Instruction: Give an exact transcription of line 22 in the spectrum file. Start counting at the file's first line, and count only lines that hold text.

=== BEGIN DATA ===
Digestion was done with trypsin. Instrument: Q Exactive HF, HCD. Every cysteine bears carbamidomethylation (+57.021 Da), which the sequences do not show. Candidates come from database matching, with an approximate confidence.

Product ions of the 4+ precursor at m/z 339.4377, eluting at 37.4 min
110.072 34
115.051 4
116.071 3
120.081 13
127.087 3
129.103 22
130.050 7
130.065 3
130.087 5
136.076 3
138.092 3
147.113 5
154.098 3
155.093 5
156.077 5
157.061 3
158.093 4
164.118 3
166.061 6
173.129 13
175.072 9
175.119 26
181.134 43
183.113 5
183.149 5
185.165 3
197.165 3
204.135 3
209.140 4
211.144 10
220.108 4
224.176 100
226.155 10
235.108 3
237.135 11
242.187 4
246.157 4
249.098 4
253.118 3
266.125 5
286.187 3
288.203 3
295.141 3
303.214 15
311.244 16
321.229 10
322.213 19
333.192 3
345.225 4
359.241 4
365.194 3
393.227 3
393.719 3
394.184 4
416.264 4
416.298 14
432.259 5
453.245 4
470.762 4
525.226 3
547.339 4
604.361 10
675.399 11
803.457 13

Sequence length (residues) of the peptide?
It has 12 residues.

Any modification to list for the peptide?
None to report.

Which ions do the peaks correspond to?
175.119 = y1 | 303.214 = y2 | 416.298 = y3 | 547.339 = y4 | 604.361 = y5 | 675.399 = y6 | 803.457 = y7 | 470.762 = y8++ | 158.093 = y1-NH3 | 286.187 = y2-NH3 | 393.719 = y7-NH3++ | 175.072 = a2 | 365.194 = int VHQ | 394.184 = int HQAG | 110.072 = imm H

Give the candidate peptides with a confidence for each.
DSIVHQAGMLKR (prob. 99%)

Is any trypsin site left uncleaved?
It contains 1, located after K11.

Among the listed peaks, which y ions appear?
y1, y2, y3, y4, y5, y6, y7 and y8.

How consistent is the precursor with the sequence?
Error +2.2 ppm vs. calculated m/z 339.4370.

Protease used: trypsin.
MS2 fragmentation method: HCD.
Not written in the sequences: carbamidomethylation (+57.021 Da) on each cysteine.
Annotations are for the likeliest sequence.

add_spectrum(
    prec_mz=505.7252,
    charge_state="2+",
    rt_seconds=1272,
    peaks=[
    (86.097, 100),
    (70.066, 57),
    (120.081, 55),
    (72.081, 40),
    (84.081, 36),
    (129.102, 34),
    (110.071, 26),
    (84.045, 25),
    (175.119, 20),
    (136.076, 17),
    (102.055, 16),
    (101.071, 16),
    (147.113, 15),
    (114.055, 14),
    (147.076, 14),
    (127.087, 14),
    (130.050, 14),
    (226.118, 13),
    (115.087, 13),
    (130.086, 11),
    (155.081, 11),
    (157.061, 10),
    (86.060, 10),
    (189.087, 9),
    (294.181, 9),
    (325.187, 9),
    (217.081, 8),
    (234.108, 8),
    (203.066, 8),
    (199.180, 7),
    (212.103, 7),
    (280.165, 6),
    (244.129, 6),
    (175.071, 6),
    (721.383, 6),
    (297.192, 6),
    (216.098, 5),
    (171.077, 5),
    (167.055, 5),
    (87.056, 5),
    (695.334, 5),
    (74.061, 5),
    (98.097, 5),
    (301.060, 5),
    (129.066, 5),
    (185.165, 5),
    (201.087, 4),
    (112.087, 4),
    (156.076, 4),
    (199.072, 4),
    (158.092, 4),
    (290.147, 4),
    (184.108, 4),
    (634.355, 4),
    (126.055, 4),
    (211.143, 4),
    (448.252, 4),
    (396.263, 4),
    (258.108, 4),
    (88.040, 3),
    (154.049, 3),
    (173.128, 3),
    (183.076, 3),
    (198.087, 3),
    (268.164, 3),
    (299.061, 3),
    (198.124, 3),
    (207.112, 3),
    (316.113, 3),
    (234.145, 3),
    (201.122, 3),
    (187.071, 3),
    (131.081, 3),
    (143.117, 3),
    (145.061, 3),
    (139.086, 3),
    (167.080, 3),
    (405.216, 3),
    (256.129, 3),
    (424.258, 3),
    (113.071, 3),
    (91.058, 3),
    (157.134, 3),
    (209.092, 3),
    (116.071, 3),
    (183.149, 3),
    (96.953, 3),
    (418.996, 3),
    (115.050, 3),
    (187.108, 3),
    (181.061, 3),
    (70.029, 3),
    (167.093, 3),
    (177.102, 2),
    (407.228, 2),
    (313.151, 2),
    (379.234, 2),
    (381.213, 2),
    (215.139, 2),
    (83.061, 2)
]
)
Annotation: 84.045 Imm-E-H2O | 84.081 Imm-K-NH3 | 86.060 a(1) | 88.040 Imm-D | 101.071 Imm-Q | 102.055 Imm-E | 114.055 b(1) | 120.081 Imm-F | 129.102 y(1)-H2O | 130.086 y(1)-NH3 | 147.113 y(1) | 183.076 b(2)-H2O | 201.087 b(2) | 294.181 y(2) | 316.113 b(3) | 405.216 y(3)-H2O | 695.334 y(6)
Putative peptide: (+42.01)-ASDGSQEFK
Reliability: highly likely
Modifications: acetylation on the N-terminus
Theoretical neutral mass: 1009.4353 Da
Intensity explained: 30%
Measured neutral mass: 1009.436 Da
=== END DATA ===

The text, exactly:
173.129 13